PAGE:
Jennifer Vanderschaeghe shows off what the sharp bins the Central Alberta AIDS Network provides to businesses on Friday afternoon.

CAANS promoting safe disposal of sharps

In one less conspicuous way, Red Deer is becoming a safer community. A Central Alberta AIDS Network Society (CAANS) program is helping to reduce the chances of someone accidentally coming in contact with used needles and other types of sharps.

In one less conspicuous way, Red Deer is becoming a safer community.

A Central Alberta AIDS Network Society (CAANS) program is helping to reduce the chances of someone accidentally coming in contact with used needles and other types of sharps.

Some years ago, the network established outdoor drop boxes at several locations in Red Deer for people to leave used needles. Over time, thousands of needles have been disposed of safely via these containers. Some of the locations include the Buffalo Hotel, Barrett Park and Rotary Recreation Park.

And for about the past year, CAANS has been providing sharps containers for use inside businesses and community facilities — in the washrooms of restaurants or parks, for example.

Jennifer Vanderschaeghe, executive director of CAANS, said there are a number of the indoor sharps containers throughout Red Deer. Such containers are normal for urban environments, she said, and can be found in many places, including airports and libraries.

In Red Deer, they are located in washrooms at arenas, library bathrooms, shelters, the food bank and splash parks, for example, she said.

Part of it is preventive, and the people using the sharps containers can include diabetics. But it tends to be a variety of people who are using bathrooms, Vanderschaeghe said.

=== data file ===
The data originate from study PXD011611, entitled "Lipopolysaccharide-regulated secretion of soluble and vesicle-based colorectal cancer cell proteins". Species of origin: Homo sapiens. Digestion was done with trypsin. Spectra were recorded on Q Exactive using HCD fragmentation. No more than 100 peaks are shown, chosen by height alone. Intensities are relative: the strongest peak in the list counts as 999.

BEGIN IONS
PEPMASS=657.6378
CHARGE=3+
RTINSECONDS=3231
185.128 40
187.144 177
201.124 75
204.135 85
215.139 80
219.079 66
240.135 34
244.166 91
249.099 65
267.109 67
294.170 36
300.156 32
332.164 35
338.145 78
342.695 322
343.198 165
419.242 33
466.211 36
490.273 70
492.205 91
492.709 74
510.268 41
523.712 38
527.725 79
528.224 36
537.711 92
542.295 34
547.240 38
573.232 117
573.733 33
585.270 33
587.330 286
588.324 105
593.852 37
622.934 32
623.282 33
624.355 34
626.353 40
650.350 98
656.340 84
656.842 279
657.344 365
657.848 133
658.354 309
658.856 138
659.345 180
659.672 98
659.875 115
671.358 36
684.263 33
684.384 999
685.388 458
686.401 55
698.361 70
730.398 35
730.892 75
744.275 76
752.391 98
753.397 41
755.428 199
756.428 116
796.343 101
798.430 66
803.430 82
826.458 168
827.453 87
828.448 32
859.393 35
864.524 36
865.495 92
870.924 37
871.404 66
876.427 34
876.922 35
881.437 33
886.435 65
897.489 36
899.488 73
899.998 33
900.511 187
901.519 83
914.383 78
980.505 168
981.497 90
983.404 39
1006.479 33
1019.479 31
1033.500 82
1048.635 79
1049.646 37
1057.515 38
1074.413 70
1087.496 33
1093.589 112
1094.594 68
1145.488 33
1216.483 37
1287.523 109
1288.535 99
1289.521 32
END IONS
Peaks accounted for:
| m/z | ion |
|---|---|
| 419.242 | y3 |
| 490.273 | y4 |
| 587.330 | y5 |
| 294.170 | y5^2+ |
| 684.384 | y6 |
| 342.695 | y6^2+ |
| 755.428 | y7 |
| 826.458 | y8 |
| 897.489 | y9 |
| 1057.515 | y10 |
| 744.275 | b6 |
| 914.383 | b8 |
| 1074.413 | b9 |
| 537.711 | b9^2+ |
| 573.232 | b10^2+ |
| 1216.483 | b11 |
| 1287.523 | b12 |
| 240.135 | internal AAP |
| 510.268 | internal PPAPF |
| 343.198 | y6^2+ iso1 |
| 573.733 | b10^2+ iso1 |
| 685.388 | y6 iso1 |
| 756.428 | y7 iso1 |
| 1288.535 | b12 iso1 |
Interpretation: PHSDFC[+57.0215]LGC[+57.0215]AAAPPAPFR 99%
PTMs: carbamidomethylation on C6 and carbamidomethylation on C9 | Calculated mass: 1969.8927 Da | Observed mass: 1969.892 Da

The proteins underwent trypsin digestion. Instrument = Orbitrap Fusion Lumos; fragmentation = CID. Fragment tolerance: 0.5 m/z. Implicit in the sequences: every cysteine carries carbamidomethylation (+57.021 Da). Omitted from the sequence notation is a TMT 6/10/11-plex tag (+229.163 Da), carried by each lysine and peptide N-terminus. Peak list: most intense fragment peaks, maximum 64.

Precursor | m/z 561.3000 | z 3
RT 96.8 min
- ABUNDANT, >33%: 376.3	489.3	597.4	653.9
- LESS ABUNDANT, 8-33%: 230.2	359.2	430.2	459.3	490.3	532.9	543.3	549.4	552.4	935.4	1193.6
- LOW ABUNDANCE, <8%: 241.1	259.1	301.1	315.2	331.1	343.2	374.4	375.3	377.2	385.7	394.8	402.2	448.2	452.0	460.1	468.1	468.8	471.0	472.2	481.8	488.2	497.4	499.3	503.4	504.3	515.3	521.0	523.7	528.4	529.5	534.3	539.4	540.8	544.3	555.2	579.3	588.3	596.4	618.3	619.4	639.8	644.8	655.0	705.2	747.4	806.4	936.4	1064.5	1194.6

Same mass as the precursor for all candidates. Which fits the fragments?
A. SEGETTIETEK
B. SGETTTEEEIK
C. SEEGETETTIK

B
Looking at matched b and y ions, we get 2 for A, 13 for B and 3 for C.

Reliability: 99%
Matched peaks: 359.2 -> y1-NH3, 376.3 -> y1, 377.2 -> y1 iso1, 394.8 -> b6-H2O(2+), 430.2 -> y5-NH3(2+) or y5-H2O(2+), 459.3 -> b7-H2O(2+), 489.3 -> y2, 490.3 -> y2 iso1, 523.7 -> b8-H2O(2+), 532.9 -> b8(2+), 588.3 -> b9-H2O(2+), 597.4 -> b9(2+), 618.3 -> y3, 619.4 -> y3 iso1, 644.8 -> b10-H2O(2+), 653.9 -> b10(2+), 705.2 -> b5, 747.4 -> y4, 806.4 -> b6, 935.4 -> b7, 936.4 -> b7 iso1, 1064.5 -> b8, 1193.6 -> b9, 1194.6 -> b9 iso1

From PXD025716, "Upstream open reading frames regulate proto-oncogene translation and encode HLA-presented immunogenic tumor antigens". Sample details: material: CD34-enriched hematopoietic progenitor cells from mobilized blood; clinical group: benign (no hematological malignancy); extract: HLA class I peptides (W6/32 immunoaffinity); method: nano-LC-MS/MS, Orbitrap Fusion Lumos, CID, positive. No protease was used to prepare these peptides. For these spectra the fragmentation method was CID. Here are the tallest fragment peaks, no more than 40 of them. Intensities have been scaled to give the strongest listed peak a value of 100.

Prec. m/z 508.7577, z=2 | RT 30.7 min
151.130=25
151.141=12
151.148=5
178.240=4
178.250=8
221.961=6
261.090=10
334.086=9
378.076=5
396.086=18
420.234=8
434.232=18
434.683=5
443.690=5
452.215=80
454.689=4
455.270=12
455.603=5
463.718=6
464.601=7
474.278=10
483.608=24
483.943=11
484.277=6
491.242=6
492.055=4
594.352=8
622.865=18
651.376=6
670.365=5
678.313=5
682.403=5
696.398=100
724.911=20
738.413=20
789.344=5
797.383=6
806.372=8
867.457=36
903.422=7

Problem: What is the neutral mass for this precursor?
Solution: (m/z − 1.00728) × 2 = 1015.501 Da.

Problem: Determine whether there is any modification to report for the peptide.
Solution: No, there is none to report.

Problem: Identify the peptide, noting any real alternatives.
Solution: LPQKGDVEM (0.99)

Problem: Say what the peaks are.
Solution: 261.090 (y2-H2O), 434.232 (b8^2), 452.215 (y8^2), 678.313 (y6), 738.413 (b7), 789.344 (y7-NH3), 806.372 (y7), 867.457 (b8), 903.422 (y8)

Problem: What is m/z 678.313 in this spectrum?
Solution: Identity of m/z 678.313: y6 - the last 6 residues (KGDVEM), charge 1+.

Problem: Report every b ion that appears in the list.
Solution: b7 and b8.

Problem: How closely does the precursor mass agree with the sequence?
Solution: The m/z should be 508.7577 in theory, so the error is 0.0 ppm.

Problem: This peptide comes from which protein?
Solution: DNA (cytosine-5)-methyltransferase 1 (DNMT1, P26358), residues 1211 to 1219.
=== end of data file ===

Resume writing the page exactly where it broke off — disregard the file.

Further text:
“It’s really about preventing the sharps from being flushed or thrown in the trash. Both of those are risks and can be expensive.”

Needles do not flush down the toilet and so a plumber may be required. If someone throws a needle into trash, then people who process the garbage are at risk. “It’s best practice actually for public bathrooms to have sharps containers,” she said.

“I think everybody would recognize that any sharps that are going into sharps containers is a good thing because the alternative to that is not good,” said Vanderschaeghe.

“We spend a lot of time talking to a lot of people who use drugs about disposing of them properly and the best way to do that is to have as many different locations as possible. That’s why there’s needle drop boxes. That’s why we give out personal sharps containers. That’s why we would never charge someone who uses drugs to have a sharps container.”

CAANS provides the containers and advice about where to install them to businesses and the city for a fee. When a sharps container is full, then the business, for example, returns it to the CAANS office.

A company then picks them up from CAANS and disposes of them.

CAANS spends about $1,100 per month on the disposal, said Vanderschaeghe.

The containers now are not see-through. This means that if a parent were in a washroom with a child “kids don’t ask what it is and parents don’t have to have those conversations.

“For kids, it just looks like another dispenser because they don’t see the needles,” she said.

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